JUSTIN O’CONNOR. The domestic agenda for Australia’s anti-China rhetoric

Australia’s anti-China rhetoric is not just about foreign policy. In demonising China as a malign communist power it distracts us from looking at what ails Western liberal democracies, presenting us with a stultifying either/or.

Numerous articles in Pearls and Irritations have pointed to the double standards being applied to China and how the Australian media reproduce accounts from a small group of defence and foreign policy research institutes. These are echoed even in left-leaning outlets such as Crikey and The Monthly.

The reasons for the sudden anti-China surge range from attempts to wrangle bigger defence budgets, to an unthinking ‘loyalist’ regurgitation of a post-2016 Washington line. Realists argue Australia is a middle-ranking power and should not stick its neck out. They point to its vital dependence on Chinese markets. Hawks like Peter Hartcher and Clive Hamilton dismiss this position as morally craven – a noxious cocktail of self-interest and naivety allowing a malign Chinese influence into the heart of our political system, business elites and university campuses.

Clearly this relates to the real if as yet uncertain shifts that have accelerated under President Donald Trump and will require some fundamental rethinking about where, and what, Australia is to be geopolitically. But this is more than a foreign policy issue. What is at stake domestically in the sudden surge of anti-China rhetoric? In the US, it serves to cover up the federal government’s woeful response to the virus.  Despite President Xi Jinping’s initial fumbling, the US failed to heed clear warnings and squandered its precious window of opportunity before the pandemic took hold.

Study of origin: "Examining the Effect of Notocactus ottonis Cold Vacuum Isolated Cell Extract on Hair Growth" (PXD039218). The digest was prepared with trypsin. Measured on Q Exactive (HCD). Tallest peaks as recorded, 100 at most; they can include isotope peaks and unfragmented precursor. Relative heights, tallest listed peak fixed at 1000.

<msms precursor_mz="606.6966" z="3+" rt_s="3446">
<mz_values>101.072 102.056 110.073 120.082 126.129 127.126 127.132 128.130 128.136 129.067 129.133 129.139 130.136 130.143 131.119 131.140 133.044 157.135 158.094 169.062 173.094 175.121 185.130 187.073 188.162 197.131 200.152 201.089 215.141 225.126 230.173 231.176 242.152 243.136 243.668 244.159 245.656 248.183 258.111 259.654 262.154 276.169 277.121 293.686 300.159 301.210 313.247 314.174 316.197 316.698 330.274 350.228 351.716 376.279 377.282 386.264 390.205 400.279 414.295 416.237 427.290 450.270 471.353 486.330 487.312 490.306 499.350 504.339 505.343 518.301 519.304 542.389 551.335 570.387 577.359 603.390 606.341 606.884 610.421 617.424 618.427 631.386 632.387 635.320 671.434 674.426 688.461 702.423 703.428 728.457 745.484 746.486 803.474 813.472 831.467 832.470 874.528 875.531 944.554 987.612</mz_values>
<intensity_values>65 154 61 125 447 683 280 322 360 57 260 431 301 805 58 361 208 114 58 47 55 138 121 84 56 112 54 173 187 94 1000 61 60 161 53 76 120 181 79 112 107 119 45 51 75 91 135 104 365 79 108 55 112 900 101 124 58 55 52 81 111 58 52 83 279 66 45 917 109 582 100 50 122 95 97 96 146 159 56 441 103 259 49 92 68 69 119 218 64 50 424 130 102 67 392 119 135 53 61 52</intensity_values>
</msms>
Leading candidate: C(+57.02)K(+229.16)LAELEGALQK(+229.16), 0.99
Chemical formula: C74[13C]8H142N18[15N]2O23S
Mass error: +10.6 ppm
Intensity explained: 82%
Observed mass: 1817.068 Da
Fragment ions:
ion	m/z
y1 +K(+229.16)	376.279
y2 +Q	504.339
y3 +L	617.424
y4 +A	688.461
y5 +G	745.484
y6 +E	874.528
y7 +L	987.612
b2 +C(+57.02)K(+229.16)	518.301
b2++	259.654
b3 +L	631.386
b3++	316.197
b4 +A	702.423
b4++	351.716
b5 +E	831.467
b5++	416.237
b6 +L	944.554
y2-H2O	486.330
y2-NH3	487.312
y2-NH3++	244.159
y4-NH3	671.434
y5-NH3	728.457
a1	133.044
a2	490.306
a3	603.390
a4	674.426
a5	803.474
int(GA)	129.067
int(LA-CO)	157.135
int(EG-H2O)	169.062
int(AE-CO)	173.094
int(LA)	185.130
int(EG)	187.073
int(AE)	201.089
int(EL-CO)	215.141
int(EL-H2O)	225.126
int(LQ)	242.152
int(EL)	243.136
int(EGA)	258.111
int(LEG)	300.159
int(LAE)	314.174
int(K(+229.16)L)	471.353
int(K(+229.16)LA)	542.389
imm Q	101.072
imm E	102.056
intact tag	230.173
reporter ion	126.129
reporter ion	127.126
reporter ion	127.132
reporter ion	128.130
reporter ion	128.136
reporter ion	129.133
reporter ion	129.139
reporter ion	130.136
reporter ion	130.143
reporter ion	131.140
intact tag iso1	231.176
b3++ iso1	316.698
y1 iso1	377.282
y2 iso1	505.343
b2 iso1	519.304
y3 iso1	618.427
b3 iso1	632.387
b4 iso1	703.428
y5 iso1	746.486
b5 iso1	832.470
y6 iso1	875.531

In Australia, where there is no need for such diversions, many still see China’s growing geopolitical status as something to be deplored, whatever its consequences. It has a venom that is often portrayed as racism, with obvious antecedents in Australia’s past. Yet while xenophobia is sometimes in play (most especially Clive Hamilton) I think the heart of this response lies elsewhere.